One of the main themes coming out of the new Catholic gimmick called “synodality” is a call to jump on the secular Diversity, Inclusion and Equity bandwagon. Check out this video  (the one that begins with a picture of a forest) to see what I mean.

The emphasis is on “a church that is open to everyone” and a church that celebrates diversity and strives for equity. Pope Francis has made compassion for the poor and marginalized a hallmark of his papacy, and that is certainly part of espousing a compassionate gospel and a church that ministers to the needy.

However the enterprise opens up a whole range of questions. Firstly, hasn’t the Christian Church always been “open to everyone”? From the Acts of the Apostles onward the Christian Church has been the church of the underdogs, the poor, the slaves, the prisoners and the outcasts. Therefore the pope’s call is nothing new. A call for diversity is welcome, but again, the Catholic Church worldwide is (arguably) the most diverse of any human organization. She has a spread into every continent and culture and she has adapted and grown wherever she is planted. It is difficult to imagine any global organization that is more diverse and welcoming to every race, every cultural manifestation, every level of social class and every human condition. Unlike most Protestant churches and every secular organization, the Catholic Church transcends cultural, historical, racial and ethnic barriers. Sure, we still have a ways to go, but a constant banging of the drum on diversity and inclusion when the Catholic Church is already a wonderful example of global inclusion and diversity indicates that something else is afoot and that this is not really about genuine diversity and inclusion.

Instead it is an attempt by progressives to impose the secular agenda onto the church so that we might include those who wish to bring their own philosophies and lifestyles into the Catholic Church and force Catholics to accept what is inimical to the Catholic religion. In other words, to destroy the church from within.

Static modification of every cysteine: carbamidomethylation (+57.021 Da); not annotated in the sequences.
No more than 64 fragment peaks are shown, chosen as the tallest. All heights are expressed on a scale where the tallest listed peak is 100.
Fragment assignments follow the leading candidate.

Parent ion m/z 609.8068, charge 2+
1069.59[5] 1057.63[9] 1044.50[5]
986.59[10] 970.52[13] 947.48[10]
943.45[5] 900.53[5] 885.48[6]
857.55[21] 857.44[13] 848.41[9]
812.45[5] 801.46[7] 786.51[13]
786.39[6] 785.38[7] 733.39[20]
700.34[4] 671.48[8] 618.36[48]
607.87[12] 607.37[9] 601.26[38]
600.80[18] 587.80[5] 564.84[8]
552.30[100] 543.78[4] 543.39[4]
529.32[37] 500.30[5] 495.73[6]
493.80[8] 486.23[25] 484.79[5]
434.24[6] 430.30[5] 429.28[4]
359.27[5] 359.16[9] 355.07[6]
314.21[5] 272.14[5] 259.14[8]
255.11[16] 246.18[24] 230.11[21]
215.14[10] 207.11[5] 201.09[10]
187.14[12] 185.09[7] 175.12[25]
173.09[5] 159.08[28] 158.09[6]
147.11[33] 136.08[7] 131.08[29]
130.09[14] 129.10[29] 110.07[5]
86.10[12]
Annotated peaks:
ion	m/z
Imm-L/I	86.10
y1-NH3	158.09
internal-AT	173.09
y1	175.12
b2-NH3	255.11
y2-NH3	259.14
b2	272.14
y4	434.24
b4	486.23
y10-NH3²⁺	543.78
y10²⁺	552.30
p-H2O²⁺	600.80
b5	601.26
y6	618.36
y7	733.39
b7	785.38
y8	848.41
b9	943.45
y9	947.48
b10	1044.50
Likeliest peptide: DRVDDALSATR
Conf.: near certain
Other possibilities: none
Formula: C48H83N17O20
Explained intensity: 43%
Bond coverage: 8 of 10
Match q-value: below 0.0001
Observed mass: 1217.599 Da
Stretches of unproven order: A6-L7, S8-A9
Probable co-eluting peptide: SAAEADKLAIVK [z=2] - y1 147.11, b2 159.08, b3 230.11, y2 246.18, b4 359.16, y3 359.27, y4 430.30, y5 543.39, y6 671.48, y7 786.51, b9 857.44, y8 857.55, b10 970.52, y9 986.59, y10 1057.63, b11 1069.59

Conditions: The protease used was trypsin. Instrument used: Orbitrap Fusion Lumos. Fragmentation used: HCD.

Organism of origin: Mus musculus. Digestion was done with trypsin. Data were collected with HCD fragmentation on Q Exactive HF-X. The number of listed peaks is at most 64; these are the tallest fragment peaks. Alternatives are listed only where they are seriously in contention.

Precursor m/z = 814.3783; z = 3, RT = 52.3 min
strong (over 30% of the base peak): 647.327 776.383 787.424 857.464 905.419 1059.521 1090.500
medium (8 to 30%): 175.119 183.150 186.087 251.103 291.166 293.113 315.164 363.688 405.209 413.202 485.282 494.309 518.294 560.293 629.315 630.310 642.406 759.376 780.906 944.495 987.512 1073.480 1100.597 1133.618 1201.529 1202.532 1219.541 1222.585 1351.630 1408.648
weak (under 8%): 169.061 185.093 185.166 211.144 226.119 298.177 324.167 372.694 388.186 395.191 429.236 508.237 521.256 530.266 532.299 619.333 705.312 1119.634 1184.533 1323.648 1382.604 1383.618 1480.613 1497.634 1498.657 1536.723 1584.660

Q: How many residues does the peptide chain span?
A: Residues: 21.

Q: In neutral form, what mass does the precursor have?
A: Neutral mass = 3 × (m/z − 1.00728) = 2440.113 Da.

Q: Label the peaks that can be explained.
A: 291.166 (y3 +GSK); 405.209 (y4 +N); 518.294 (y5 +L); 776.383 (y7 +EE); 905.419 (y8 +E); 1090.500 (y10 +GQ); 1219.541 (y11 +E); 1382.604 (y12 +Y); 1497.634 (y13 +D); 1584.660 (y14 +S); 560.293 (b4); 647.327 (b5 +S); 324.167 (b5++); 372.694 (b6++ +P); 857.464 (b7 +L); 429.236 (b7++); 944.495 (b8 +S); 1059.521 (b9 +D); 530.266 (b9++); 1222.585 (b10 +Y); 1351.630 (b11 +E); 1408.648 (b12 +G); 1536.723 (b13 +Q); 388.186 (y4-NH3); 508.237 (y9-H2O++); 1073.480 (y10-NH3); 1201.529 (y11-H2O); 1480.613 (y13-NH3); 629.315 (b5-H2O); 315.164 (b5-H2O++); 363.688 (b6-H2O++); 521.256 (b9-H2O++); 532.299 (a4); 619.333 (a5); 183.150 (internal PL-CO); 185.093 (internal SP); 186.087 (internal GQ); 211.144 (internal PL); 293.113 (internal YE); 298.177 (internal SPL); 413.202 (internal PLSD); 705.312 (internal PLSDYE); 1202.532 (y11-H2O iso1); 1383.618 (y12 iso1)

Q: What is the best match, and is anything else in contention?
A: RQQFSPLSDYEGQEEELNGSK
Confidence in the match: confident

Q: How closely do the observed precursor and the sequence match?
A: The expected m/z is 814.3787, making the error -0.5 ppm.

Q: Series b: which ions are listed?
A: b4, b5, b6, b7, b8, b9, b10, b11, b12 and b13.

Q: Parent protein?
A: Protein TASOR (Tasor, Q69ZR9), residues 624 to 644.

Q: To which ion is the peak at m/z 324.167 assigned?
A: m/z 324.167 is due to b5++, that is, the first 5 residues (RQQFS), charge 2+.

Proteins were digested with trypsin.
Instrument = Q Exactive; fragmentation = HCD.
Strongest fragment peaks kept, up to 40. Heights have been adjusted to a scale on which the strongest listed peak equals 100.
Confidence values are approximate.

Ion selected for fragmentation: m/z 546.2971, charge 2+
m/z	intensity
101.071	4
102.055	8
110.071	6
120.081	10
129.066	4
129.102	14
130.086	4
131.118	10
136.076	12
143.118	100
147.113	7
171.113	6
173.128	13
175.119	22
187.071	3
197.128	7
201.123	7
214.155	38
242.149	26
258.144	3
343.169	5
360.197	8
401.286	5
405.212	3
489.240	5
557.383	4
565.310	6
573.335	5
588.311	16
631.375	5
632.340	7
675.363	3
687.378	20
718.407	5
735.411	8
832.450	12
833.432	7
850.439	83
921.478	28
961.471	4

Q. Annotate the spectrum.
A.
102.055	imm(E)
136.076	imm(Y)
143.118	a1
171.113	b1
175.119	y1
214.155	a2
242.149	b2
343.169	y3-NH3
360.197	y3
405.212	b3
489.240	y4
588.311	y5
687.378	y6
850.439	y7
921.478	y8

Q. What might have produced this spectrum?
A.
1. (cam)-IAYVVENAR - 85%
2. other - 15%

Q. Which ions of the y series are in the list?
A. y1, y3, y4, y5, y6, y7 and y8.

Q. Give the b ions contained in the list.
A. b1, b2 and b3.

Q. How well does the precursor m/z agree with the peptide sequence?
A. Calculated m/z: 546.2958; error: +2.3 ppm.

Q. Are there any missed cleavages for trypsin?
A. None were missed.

What is missing in the call for diversity, inclusion and equity is any practical ways of bringing this about. What I want to know is “How Do I do that?” In a discussion on this topic not long ago I asked an expert on the matter how exactly one was to go about this on the parish level. He had no answer. I pressed him. “What specific actions do you propose that we do other than hold a meeting to talk about the problem (assuming a problem actually exists)? He had no suggestions.

This is why the talk, talk, talk about diversity, inclusion and equity (on the one hand) troubles me and (on the other hand) doesn’t trouble me at all. It troubles me because it seems to miss the point entirely. It does not trouble me because I suspect it is all not much more than chin wagging of the chatterati…that it is not much more than a project of the PR department…a matter of window dressing.

The fact of the matter is, I had a perfectly good idea about how to bring about more diversity, inclusion and equity. It is something called “evangelization.” If we were to return to basic Christianity and live that faith radically (as I point out in my book Beheading Hydra the problems of diversity, inclusion and equity would take care of themselves. Let me explain: If we more faithfully preached the old, old story of a sinful humanity in need of a savior and called people to repent and be baptized and to enter into the fullness of the Christian faith in the Catholic Church why then the church would be more inclusive. Everyone would be welcomed to walk in the way of the One who said “I AM the Way.” By evangelizing the church would become more diverse and then as the people of God lived out their life of faith those who followed the Lord would bring about a more equitable society.